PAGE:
Other criminal activity
Bullying is only one form of aggressive criminal behavior that occurs in schools.
According to Lawrence police reports, obtained through a Kansas Open Records Act request, nearly every school in the district has called police multiple times over the past year to respond to incidents ranging from theft and drug possession to criminal assault and battery.
At West Middle School, there were 65 calls for service to police between Jan. 1, 2013, and Feb. 7, 2014. Those resulted in at least 10 reports being filed, including three for battery, two for theft and one for arson.
But by a wide margin, the busiest middle school in Lawrence for police reports was Liberty Memorial Central Middle School, which called police 312 times during that period, an average of more than once a day for each day school was in session.
The most active school overall was Lawrence High School, with 496 calls to police over the 13-month period examined. Pinckney School was the only building in the district that made no calls for police assistance during that time.
Lawrence Superintendent Rick Doll said it's difficult to draw conclusions from those numbers.
"There’s no standardized reporting mechanism across the district for when to involve police," Doll said in an email. "Our school administrators use their best judgment, and frankly, I support them erring on the side of caution and calling police about a concern that may turn out to be nothing."
Responding to bullying and violence
Under school district policy, students and parents are encouraged to report bullying, either informally or through a written complaint form that is available in the office of each building.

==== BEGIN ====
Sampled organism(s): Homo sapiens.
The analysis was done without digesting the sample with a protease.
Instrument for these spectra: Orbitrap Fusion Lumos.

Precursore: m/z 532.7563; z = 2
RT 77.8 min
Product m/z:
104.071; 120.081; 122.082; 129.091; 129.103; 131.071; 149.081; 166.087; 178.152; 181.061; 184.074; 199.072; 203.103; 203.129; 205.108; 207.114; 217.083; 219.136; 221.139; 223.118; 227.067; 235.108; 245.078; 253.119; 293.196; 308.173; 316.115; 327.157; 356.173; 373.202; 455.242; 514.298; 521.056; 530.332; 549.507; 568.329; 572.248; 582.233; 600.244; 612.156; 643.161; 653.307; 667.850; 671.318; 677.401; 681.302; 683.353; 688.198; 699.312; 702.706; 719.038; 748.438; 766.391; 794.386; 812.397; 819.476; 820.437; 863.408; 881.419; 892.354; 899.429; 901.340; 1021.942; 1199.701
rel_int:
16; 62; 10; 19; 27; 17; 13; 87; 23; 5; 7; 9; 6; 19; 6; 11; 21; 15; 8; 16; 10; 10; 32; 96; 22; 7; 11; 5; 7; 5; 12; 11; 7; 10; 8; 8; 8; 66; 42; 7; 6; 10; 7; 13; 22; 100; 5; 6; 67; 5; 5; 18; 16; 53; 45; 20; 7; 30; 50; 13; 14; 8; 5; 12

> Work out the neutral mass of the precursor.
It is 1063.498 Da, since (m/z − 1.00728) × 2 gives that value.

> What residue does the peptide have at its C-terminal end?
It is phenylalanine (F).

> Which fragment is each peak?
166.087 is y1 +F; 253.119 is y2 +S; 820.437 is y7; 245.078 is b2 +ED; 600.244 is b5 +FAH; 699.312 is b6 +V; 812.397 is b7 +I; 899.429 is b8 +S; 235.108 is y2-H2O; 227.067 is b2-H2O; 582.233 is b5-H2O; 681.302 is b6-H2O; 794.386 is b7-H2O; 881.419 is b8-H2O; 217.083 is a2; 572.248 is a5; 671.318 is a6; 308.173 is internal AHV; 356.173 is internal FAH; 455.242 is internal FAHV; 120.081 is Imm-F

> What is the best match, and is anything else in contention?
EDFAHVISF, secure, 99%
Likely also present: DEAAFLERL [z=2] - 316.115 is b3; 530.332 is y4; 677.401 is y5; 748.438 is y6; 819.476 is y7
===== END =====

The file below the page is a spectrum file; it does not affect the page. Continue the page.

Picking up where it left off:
School officials are generally barred from commenting about personal matters involving individual students. But district officials did discuss some of the policies and programs they've initiated to deal with school climate issues.
Liberty Memorial principal Jeff Harkin said his staff also began taking proactive measures this year to discipline problems and improve the school climate.
“Over the summer, we looked at the discipline data and we were seeing we had too many kids spending time outside the classroom, either in in-school suspension or a former placed called the time-out room,” Harkin said.
So this year, Liberty Memorial began a program called STOMP – Self-control; Optimistic, Motivated, Prepared – which clearly spells out expectations for student behavior and offers positive rewards, in the form of STOMP Money, that students can use to buy privileges, or even school supplies.
So far this year, he said, office referrals are down 70 percent, and the suspension rate has been cut in half.
“I'm proud of the whole building,” Harkin said. “We're shocked by how well kids took to this and how well the staff has implemented it.”
At West Middle School, principal Myron Melton said his staff has also taken a proactive approach to prevent bullying, using the first-period advising classes to lead discussions about what bullying is and how all students, including bystanders, can help prevent it.
“I really feel like the important piece is the students have to feel connected to the school, like they're part of the community, and there are adults in the building they can confide in,” Melton said. “We do a lot of training in how to go about doing that.”